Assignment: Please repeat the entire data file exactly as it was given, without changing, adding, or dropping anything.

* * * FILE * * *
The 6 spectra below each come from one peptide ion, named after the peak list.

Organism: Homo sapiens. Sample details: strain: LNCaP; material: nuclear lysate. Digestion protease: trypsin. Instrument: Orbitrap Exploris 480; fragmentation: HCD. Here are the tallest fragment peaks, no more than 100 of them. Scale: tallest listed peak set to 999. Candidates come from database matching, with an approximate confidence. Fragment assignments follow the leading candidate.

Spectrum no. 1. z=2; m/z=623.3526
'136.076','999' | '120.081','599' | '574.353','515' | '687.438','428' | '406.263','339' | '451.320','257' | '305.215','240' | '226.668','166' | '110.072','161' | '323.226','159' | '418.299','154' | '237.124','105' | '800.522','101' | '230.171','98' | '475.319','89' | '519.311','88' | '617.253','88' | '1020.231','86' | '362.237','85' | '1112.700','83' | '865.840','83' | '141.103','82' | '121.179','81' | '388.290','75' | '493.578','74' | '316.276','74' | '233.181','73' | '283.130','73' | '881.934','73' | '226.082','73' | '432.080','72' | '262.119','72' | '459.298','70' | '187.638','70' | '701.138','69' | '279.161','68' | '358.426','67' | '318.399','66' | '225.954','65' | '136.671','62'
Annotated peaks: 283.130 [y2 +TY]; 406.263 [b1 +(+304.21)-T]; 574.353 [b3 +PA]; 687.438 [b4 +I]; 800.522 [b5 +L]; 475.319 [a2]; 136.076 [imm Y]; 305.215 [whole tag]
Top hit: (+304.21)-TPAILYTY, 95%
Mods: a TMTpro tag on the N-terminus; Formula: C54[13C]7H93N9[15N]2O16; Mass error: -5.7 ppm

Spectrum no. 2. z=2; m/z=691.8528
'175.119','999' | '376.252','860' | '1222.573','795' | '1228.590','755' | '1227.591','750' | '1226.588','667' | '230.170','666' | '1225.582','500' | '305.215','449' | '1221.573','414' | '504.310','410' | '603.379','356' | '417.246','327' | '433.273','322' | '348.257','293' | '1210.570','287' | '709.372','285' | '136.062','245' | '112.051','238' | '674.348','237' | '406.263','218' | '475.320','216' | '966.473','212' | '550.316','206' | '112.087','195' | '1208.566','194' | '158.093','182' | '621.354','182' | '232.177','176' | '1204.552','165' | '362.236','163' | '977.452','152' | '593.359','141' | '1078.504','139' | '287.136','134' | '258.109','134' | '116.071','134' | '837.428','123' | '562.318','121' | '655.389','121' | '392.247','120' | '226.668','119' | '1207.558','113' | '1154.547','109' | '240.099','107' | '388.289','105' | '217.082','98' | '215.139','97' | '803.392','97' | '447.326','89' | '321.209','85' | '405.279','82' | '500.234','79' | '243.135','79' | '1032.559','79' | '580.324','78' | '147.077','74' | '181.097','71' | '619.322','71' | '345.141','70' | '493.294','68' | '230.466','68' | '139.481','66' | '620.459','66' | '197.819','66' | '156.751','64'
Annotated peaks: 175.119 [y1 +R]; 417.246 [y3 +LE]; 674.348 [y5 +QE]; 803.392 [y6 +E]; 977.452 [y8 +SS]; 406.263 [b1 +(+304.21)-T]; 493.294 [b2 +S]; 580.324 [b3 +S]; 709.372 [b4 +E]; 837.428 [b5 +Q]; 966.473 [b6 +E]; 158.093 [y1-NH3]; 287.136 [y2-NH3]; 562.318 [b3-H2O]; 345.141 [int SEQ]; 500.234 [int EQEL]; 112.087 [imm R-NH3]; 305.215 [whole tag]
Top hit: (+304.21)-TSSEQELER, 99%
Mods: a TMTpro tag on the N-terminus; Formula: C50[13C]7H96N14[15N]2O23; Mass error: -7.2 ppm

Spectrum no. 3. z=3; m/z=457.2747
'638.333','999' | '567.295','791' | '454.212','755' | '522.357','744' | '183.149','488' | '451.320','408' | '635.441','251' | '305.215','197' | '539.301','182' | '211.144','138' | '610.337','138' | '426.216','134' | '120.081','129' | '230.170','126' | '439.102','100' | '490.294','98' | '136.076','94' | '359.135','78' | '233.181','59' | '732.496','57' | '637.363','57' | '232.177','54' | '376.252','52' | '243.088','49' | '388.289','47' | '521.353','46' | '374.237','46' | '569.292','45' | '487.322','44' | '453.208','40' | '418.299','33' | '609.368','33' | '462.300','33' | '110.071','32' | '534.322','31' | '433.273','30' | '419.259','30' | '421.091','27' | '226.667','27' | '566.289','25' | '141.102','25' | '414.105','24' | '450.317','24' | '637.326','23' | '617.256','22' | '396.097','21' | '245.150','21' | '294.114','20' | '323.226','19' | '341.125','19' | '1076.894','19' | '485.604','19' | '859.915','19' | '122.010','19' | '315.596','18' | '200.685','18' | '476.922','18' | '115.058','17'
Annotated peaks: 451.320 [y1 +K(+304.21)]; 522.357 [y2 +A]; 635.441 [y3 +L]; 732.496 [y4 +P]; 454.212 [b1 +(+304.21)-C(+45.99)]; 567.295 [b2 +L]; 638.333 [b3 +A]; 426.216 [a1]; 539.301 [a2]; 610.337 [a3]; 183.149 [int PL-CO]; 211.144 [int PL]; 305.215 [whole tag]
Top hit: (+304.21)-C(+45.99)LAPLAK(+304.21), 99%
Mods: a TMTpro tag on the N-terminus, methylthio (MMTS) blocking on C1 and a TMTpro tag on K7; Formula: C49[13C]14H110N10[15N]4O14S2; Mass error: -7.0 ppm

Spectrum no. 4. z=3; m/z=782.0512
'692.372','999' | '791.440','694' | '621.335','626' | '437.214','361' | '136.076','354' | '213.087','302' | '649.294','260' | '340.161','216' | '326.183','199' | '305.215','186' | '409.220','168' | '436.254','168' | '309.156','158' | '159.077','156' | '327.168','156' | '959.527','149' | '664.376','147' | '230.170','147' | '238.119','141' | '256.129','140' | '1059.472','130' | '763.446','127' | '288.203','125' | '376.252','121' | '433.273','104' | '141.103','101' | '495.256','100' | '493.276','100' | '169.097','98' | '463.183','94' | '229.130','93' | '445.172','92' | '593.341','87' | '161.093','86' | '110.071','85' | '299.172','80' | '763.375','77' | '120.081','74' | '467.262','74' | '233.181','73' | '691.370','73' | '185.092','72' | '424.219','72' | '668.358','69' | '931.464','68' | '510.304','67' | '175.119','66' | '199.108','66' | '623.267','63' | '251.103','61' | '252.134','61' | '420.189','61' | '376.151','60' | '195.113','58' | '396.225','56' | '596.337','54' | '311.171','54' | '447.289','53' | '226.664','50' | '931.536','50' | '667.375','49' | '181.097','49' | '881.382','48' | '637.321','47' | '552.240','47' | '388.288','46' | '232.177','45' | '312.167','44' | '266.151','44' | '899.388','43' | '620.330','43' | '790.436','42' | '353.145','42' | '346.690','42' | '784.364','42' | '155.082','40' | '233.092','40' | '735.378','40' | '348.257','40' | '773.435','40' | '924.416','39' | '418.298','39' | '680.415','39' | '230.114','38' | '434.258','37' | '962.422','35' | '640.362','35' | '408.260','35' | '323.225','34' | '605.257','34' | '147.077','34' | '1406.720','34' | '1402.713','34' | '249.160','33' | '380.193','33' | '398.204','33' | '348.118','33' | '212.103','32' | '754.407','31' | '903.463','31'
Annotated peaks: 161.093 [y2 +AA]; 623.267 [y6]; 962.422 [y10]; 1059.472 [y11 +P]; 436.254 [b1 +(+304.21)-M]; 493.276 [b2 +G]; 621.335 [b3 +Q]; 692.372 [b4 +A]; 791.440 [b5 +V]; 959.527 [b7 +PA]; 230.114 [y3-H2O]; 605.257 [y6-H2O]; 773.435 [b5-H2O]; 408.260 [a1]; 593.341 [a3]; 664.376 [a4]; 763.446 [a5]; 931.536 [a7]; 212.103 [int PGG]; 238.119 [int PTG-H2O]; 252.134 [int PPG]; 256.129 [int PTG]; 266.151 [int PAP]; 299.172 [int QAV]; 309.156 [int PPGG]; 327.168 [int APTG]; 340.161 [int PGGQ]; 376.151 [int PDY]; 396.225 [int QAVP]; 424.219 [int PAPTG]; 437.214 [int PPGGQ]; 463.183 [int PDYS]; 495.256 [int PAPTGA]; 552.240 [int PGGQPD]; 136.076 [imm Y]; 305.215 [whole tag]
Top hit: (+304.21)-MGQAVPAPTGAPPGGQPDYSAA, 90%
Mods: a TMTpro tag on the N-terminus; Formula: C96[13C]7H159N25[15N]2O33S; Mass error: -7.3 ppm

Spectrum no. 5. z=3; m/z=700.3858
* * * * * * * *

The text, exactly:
The 6 spectra below each come from one peptide ion, named after the peak list.

Organism: Homo sapiens. Sample details: strain: LNCaP; material: nuclear lysate. Digestion protease: trypsin. Instrument: Orbitrap Exploris 480; fragmentation: HCD. Here are the tallest fragment peaks, no more than 100 of them. Scale: tallest listed peak set to 999. Candidates come from database matching, with an approximate confidence. Fragment assignments follow the leading candidate.

Spectrum no. 1. z=2; m/z=623.3526
'136.076','999' | '120.081','599' | '574.353','515' | '687.438','428' | '406.263','339' | '451.320','257' | '305.215','240' | '226.668','166' | '110.072','161' | '323.226','159' | '418.299','154' | '237.124','105' | '800.522','101' | '230.171','98' | '475.319','89' | '519.311','88' | '617.253','88' | '1020.231','86' | '362.237','85' | '1112.700','83' | '865.840','83' | '141.103','82' | '121.179','81' | '388.290','75' | '493.578','74' | '316.276','74' | '233.181','73' | '283.130','73' | '881.934','73' | '226.082','73' | '432.080','72' | '262.119','72' | '459.298','70' | '187.638','70' | '701.138','69' | '279.161','68' | '358.426','67' | '318.399','66' | '225.954','65' | '136.671','62'
Annotated peaks: 283.130 [y2 +TY]; 406.263 [b1 +(+304.21)-T]; 574.353 [b3 +PA]; 687.438 [b4 +I]; 800.522 [b5 +L]; 475.319 [a2]; 136.076 [imm Y]; 305.215 [whole tag]
Top hit: (+304.21)-TPAILYTY, 95%
Mods: a TMTpro tag on the N-terminus; Formula: C54[13C]7H93N9[15N]2O16; Mass error: -5.7 ppm

Spectrum no. 2. z=2; m/z=691.8528
'175.119','999' | '376.252','860' | '1222.573','795' | '1228.590','755' | '1227.591','750' | '1226.588','667' | '230.170','666' | '1225.582','500' | '305.215','449' | '1221.573','414' | '504.310','410' | '603.379','356' | '417.246','327' | '433.273','322' | '348.257','293' | '1210.570','287' | '709.372','285' | '136.062','245' | '112.051','238' | '674.348','237' | '406.263','218' | '475.320','216' | '966.473','212' | '550.316','206' | '112.087','195' | '1208.566','194' | '158.093','182' | '621.354','182' | '232.177','176' | '1204.552','165' | '362.236','163' | '977.452','152' | '593.359','141' | '1078.504','139' | '287.136','134' | '258.109','134' | '116.071','134' | '837.428','123' | '562.318','121' | '655.389','121' | '392.247','120' | '226.668','119' | '1207.558','113' | '1154.547','109' | '240.099','107' | '388.289','105' | '217.082','98' | '215.139','97' | '803.392','97' | '447.326','89' | '321.209','85' | '405.279','82' | '500.234','79' | '243.135','79' | '1032.559','79' | '580.324','78' | '147.077','74' | '181.097','71' | '619.322','71' | '345.141','70' | '493.294','68' | '230.466','68' | '139.481','66' | '620.459','66' | '197.819','66' | '156.751','64'
Annotated peaks: 175.119 [y1 +R]; 417.246 [y3 +LE]; 674.348 [y5 +QE]; 803.392 [y6 +E]; 977.452 [y8 +SS]; 406.263 [b1 +(+304.21)-T]; 493.294 [b2 +S]; 580.324 [b3 +S]; 709.372 [b4 +E]; 837.428 [b5 +Q]; 966.473 [b6 +E]; 158.093 [y1-NH3]; 287.136 [y2-NH3]; 562.318 [b3-H2O]; 345.141 [int SEQ]; 500.234 [int EQEL]; 112.087 [imm R-NH3]; 305.215 [whole tag]
Top hit: (+304.21)-TSSEQELER, 99%
Mods: a TMTpro tag on the N-terminus; Formula: C50[13C]7H96N14[15N]2O23; Mass error: -7.2 ppm

Spectrum no. 3. z=3; m/z=457.2747
'638.333','999' | '567.295','791' | '454.212','755' | '522.357','744' | '183.149','488' | '451.320','408' | '635.441','251' | '305.215','197' | '539.301','182' | '211.144','138' | '610.337','138' | '426.216','134' | '120.081','129' | '230.170','126' | '439.102','100' | '490.294','98' | '136.076','94' | '359.135','78' | '233.181','59' | '732.496','57' | '637.363','57' | '232.177','54' | '376.252','52' | '243.088','49' | '388.289','47' | '521.353','46' | '374.237','46' | '569.292','45' | '487.322','44' | '453.208','40' | '418.299','33' | '609.368','33' | '462.300','33' | '110.071','32' | '534.322','31' | '433.273','30' | '419.259','30' | '421.091','27' | '226.667','27' | '566.289','25' | '141.102','25' | '414.105','24' | '450.317','24' | '637.326','23' | '617.256','22' | '396.097','21' | '245.150','21' | '294.114','20' | '323.226','19' | '341.125','19' | '1076.894','19' | '485.604','19' | '859.915','19' | '122.010','19' | '315.596','18' | '200.685','18' | '476.922','18' | '115.058','17'
Annotated peaks: 451.320 [y1 +K(+304.21)]; 522.357 [y2 +A]; 635.441 [y3 +L]; 732.496 [y4 +P]; 454.212 [b1 +(+304.21)-C(+45.99)]; 567.295 [b2 +L]; 638.333 [b3 +A]; 426.216 [a1]; 539.301 [a2]; 610.337 [a3]; 183.149 [int PL-CO]; 211.144 [int PL]; 305.215 [whole tag]
Top hit: (+304.21)-C(+45.99)LAPLAK(+304.21), 99%
Mods: a TMTpro tag on the N-terminus, methylthio (MMTS) blocking on C1 and a TMTpro tag on K7; Formula: C49[13C]14H110N10[15N]4O14S2; Mass error: -7.0 ppm

Spectrum no. 4. z=3; m/z=782.0512
'692.372','999' | '791.440','694' | '621.335','626' | '437.214','361' | '136.076','354' | '213.087','302' | '649.294','260' | '340.161','216' | '326.183','199' | '305.215','186' | '409.220','168' | '436.254','168' | '309.156','158' | '159.077','156' | '327.168','156' | '959.527','149' | '664.376','147' | '230.170','147' | '238.119','141' | '256.129','140' | '1059.472','130' | '763.446','127' | '288.203','125' | '376.252','121' | '433.273','104' | '141.103','101' | '495.256','100' | '493.276','100' | '169.097','98' | '463.183','94' | '229.130','93' | '445.172','92' | '593.341','87' | '161.093','86' | '110.071','85' | '299.172','80' | '763.375','77' | '120.081','74' | '467.262','74' | '233.181','73' | '691.370','73' | '185.092','72' | '424.219','72' | '668.358','69' | '931.464','68' | '510.304','67' | '175.119','66' | '199.108','66' | '623.267','63' | '251.103','61' | '252.134','61' | '420.189','61' | '376.151','60' | '195.113','58' | '396.225','56' | '596.337','54' | '311.171','54' | '447.289','53' | '226.664','50' | '931.536','50' | '667.375','49' | '181.097','49' | '881.382','48' | '637.321','47' | '552.240','47' | '388.288','46' | '232.177','45' | '312.167','44' | '266.151','44' | '899.388','43' | '620.330','43' | '790.436','42' | '353.145','42' | '346.690','42' | '784.364','42' | '155.082','40' | '233.092','40' | '735.378','40' | '348.257','40' | '773.435','40' | '924.416','39' | '418.298','39' | '680.415','39' | '230.114','38' | '434.258','37' | '962.422','35' | '640.362','35' | '408.260','35' | '323.225','34' | '605.257','34' | '147.077','34' | '1406.720','34' | '1402.713','34' | '249.160','33' | '380.193','33' | '398.204','33' | '348.118','33' | '212.103','32' | '754.407','31' | '903.463','31'
Annotated peaks: 161.093 [y2 +AA]; 623.267 [y6]; 962.422 [y10]; 1059.472 [y11 +P]; 436.254 [b1 +(+304.21)-M]; 493.276 [b2 +G]; 621.335 [b3 +Q]; 692.372 [b4 +A]; 791.440 [b5 +V]; 959.527 [b7 +PA]; 230.114 [y3-H2O]; 605.257 [y6-H2O]; 773.435 [b5-H2O]; 408.260 [a1]; 593.341 [a3]; 664.376 [a4]; 763.446 [a5]; 931.536 [a7]; 212.103 [int PGG]; 238.119 [int PTG-H2O]; 252.134 [int PPG]; 256.129 [int PTG]; 266.151 [int PAP]; 299.172 [int QAV]; 309.156 [int PPGG]; 327.168 [int APTG]; 340.161 [int PGGQ]; 376.151 [int PDY]; 396.225 [int QAVP]; 424.219 [int PAPTG]; 437.214 [int PPGGQ]; 463.183 [int PDYS]; 495.256 [int PAPTGA]; 552.240 [int PGGQPD]; 136.076 [imm Y]; 305.215 [whole tag]
Top hit: (+304.21)-MGQAVPAPTGAPPGGQPDYSAA, 90%
Mods: a TMTpro tag on the N-terminus; Formula: C96[13C]7H159N25[15N]2O33S; Mass error: -7.3 ppm

Spectrum no. 5. z=3; m/z=700.3858